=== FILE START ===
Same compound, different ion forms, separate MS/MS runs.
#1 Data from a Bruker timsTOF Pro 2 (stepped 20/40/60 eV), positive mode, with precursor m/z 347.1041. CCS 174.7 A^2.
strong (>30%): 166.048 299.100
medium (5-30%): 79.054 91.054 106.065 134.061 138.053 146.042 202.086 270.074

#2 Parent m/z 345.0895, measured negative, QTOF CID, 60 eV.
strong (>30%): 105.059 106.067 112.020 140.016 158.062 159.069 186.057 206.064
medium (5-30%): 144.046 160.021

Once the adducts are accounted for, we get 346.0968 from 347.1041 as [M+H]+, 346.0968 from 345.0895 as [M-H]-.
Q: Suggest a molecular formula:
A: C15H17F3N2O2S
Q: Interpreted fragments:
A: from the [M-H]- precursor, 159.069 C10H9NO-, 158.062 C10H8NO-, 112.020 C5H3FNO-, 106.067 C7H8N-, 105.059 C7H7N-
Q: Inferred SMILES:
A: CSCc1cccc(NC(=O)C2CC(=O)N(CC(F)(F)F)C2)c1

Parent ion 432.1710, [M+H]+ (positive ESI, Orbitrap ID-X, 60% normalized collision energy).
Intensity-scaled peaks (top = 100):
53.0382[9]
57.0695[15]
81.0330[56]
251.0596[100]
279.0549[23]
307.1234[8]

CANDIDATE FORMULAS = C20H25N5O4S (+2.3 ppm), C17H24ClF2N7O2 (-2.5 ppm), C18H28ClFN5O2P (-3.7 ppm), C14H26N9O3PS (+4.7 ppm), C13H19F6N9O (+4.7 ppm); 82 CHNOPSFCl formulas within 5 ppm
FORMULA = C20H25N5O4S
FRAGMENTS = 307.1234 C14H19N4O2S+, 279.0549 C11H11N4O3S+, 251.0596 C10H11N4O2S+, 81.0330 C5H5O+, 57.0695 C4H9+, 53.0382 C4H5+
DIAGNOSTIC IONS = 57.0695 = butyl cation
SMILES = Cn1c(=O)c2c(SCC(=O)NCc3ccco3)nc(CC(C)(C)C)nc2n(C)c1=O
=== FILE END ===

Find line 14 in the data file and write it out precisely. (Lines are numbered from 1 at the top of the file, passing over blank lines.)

A: CSCc1cccc(NC(=O)C2CC(=O)N(CC(F)(F)F)C2)c1